This weekend at my first ever Writers Plot Retreat, I had a glimpse into why this trick of writing your characters showing authentic emotions is a tough one to master.
In preparation for the retreat, I created an intricate Plot Planner based on our time frame and the number of plot consultations per each writer.
Thursday afternoon, everyone arrived and settled, I pointed out the highlights of our event on my tricky Writers Plot Retreat Plot Planner.
The peak that most interested, or so I thought and soon came to understand scared, everyone loomed on Saturday afternoon. Having organized the retreat around the Universal Story, I explained to the writers the Crisis. If there was to be a melt-down, this is where it most likely would occur. Little did I know how much suspense and tension that foreshadowing instilled.
As pre-plotted, we left the Beginning (1/4), introductory phase at the end of Day One, everyone dazed from the splendor of the setting, meeting each other, and the over-abundance of amazing food and drink, laughter and goodwill. Well-feted, we slept.
My mission for the plot retreat was for each writer to create a mini-Plot Planner for their story, followed by making a full-length one, too. A couple of writers came with new story ideas to plan and plot. Others were bogged down and stalled out in the Middle of their first draft and came with the goal of revving back up and forging ahead. A few prepared for major rewrites. One had a completed story ready for the final, final check.
After I had checked out everyone's mini-Plot Planner for the five major scenes in their stories, our host once again overwhelmed our senses with a fragrant, delectable dinner. Full from the mountain air, expansive views, like-minded people, and general feeling of gratitude for the good fortune of being together, we once again bedded down for the night.
From the success of the day before, everyone jumped into the creation of their full-sized Plot Planners. I passed out butcher paper, felt-tipped pens, and sticky notes. Before long, all the long, open surfaces of the main portion of the house were papered with Plot Planners of all colors and lengths and dreams.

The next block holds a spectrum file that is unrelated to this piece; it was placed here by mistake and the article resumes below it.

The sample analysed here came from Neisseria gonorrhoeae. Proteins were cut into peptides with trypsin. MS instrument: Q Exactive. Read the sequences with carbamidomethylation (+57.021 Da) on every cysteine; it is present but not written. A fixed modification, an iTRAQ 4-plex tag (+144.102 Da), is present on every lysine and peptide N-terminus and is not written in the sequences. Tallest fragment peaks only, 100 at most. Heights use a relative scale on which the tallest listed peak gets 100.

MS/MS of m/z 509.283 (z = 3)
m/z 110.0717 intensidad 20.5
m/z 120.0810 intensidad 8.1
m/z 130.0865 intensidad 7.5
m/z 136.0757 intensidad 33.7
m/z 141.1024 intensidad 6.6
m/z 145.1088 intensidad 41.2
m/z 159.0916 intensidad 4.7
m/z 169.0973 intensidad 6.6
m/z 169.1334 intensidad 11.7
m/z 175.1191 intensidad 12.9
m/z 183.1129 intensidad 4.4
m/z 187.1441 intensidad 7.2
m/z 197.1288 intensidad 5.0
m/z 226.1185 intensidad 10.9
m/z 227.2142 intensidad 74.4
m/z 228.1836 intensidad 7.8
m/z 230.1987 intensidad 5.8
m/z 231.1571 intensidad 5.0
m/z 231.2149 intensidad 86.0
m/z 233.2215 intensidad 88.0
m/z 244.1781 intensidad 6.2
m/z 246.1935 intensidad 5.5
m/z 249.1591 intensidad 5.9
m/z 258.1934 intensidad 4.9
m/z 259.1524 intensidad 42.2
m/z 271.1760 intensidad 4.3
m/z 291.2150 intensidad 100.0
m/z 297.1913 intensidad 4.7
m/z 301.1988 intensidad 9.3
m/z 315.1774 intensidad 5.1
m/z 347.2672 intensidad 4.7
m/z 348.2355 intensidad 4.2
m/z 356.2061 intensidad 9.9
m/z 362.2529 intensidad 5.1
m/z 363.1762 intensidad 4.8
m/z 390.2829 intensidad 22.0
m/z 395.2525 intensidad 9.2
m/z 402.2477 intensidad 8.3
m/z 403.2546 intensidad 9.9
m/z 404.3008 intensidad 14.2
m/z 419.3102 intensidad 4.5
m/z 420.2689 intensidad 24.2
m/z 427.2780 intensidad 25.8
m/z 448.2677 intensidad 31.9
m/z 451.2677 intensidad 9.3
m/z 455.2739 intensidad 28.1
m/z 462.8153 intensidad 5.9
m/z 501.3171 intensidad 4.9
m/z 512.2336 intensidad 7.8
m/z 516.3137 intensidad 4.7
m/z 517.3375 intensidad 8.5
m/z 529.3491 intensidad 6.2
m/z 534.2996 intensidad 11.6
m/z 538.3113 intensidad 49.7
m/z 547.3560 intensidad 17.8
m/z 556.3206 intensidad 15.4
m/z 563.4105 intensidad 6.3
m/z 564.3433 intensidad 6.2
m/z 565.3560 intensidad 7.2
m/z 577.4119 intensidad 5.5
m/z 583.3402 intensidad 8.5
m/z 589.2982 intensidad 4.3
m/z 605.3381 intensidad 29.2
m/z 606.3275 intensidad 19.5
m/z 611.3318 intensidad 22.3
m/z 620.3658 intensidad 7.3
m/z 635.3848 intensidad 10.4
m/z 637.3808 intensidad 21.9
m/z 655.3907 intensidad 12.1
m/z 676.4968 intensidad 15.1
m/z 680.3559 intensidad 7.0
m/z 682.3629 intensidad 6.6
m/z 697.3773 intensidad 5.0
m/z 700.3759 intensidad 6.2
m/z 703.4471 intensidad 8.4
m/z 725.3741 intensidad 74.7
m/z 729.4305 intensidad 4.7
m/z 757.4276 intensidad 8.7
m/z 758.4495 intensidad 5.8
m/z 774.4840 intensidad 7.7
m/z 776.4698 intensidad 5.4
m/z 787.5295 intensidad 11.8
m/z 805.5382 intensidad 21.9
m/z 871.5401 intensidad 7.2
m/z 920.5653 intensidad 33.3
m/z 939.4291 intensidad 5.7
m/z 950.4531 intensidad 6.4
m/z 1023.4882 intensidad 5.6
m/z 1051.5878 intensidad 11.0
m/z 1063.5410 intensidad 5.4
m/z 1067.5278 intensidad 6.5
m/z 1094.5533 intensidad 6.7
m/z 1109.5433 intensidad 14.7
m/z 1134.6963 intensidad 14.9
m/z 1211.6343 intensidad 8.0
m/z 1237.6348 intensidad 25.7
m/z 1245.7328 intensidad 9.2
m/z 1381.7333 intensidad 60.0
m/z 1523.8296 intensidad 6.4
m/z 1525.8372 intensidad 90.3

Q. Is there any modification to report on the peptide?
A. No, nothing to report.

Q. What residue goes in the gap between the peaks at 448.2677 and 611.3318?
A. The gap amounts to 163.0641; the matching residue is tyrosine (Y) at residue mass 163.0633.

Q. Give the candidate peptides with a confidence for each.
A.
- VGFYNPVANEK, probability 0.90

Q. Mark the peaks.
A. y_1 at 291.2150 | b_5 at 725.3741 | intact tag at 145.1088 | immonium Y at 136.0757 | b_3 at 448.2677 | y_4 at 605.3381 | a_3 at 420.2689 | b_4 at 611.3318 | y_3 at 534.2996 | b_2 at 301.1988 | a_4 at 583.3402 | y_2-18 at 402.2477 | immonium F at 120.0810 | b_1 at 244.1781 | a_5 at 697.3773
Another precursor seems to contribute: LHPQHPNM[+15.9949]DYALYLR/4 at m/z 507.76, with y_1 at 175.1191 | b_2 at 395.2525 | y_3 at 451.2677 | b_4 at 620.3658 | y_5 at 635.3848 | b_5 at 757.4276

The consultations went smoothly. The Crisis point came and went without a peep.
Not until yesterday, our final morning together, did I have a clue that, in fact, the day before at the exact moment of the Crisis point, most of the writers were experiencing melt-downs to varying degrees.
My only excuse for having missed all the outward signs are three:
- The writers did very little to show their external discomfort
- My primary focus was on the writers' stories and their Plot Planners
- I had eyes only for the breakthroughs and the eye-popping enthusiasm over the new relationship developing between writer and writing project.
What the lesson taught me is how often we mask our feelings, likely, I believe, due to the false belief that we are the only ones. There is a universality when it comes to the insecurity and uncertainty we each have in creating something out of nothing. Rather than share the fear, we mask and protect ourselves.
Now in retrospect, I remember the sweat on one writer's forehead, the tremble in the voices of other writers' dismissing their project's potential, how one writer kept her eyes downcast as she spoke about her story, and another gave excuses for herself and her story.
The day before, I had shared a technique I use to teach kids how to switch from telling emotion to showing. When working at the children's shelter, I ask kids to act out an emotion jotted on a slip of paper. The other children cannot tell the emotion they see demonstrated. Instead, they must point out the external signs they see that show the emotion or feelings through body language, facial expressions, dialogue, tone and mood.
I recommended the writers keep a notepad and pen with them at all times in coffee shops, at the beach, waiting at bus stops to jot down not only the traditional snippets of overhead dialogue but to note the behaviors that indicate emotion in the passer-bys.
The two stately Weimaraners on hand for the retreat had no trouble showing their feelings right up front: enlarged pupils = intense focus, wagging tails = confidence, tucked tails = insecurity, rigid bodies = alert, yawning = nervousness, etc.
People? Not always so straight-forward.
What I learned about writers showing emotion at the retreat, or I simply remembered what I already knew and had forgotten, is that often the expression of deep emotion is barely discernible but, always, the feelings are there.
(To each of you who took part in the plot retreat, thank you for taking the leap with me. I had a ball falling in love with the perfection of you...)
Click on here for the free Plot Series: How Do I Plot a Novel, Memoir, Screenplay on Youtube.